2. Go for a wrap

If your torso changes size and shape a lot, then buttons and zips are going to be uncomfortable and constricting. But, if you wear a garment that wraps around your body, you simply wrap to fit whatever size you are right now. The most obvious example of this is a wrap dress like the Appleton Dress – I’ve found that women across 3 – 4 sizes can all fit in the same dress (assuming their shoulders are the same size). But there are also other wrap garments, like the Tilly & The Buttons Miette wrap skirt, the Papercut Patterns Coppelia wrap top, and my free pattern hack of the Appleton Top. To add extra “insurance” to your wrap, you can add a little bit of extra length around the body – in the case of the Appleton Dress, simply cut two pieces of the wider side.

Left to right: Cashmerette Appleton Dress, Tilly & The Buttons Miette Skirt, Papercut Patterns Coppelia

What to sew when your weight fluctuates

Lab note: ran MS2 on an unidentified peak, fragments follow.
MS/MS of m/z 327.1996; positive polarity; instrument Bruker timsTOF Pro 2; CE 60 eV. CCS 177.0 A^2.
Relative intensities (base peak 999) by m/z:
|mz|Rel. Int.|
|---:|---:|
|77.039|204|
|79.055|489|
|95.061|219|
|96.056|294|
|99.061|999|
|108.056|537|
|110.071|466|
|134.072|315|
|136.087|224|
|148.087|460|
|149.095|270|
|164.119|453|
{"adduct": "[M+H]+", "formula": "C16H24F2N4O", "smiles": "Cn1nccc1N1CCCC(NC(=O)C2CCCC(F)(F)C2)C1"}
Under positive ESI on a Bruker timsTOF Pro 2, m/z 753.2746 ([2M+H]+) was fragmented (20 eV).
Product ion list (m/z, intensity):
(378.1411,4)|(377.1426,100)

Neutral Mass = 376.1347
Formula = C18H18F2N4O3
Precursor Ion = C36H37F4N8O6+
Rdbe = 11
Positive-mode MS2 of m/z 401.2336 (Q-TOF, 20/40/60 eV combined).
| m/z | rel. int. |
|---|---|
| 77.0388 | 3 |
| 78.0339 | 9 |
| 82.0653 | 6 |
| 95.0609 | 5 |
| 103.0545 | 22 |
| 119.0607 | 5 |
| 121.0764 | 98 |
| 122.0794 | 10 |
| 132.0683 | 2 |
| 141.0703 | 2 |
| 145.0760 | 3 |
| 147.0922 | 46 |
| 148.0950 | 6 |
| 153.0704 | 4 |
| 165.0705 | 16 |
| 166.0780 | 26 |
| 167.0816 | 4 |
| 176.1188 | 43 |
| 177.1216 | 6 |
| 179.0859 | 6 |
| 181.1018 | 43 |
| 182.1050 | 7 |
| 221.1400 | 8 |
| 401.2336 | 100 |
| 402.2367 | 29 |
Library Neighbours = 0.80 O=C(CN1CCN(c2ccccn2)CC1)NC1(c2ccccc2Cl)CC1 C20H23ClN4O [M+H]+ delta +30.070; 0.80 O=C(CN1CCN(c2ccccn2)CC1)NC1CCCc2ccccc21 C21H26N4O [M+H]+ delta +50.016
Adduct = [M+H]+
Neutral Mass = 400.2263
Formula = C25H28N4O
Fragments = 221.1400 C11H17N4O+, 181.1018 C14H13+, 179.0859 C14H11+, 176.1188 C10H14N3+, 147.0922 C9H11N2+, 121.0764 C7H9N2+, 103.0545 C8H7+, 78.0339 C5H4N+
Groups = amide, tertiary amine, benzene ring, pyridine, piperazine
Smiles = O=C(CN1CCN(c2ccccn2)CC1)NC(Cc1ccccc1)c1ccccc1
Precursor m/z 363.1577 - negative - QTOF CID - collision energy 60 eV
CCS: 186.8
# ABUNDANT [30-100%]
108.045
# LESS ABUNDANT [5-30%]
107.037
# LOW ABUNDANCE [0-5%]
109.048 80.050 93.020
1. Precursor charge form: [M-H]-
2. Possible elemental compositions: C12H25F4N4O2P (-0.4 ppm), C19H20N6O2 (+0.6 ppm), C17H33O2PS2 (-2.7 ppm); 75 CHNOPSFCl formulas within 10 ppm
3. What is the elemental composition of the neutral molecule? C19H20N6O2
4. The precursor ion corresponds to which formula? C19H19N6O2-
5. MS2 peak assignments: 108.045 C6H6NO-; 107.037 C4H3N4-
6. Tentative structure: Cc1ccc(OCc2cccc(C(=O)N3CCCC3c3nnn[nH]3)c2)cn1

3. Add elastic

If you don’t want to wear knits all the time, a great approach with woven garments is to incorporate elastic or shirring. I tend to lose or gain around my waist, so a waistband with some stretch is essential; my free flat-front, elastic-back skirt pattern saves the day on this front, as it has about 5 inches of extra stretch for when I’m a bit bigger (get the free download here). Another really popular pattern with an elastic waistband is the StyleArc Barb Pant; in fact, it’s pretty easy to give any stretch pants an elastic waist – even jeans! – as demonstrated in this tutorial by Gillian. Shirring with elastic thread also gives a lovely amount of “give” in a woven pattern – one classic example is the Washi Dress by Made By Rae which is woven but has elastic shirring at the back.

Left to right: free Cashmerette skirt pattern, StyleArc Barb Pant, Washi Dress

What to sew when your weight fluctuates

4. Increase your seam allowances

Finally, an approach which involves alterations later on, but can work for many garments: increase your seam allowances. Most patterns have a seam allowance from 3/8″ – 5/8″, which is economical on fabric and fairly easy to sew. However, that means there’s very little wiggle room for making the garment bigger later.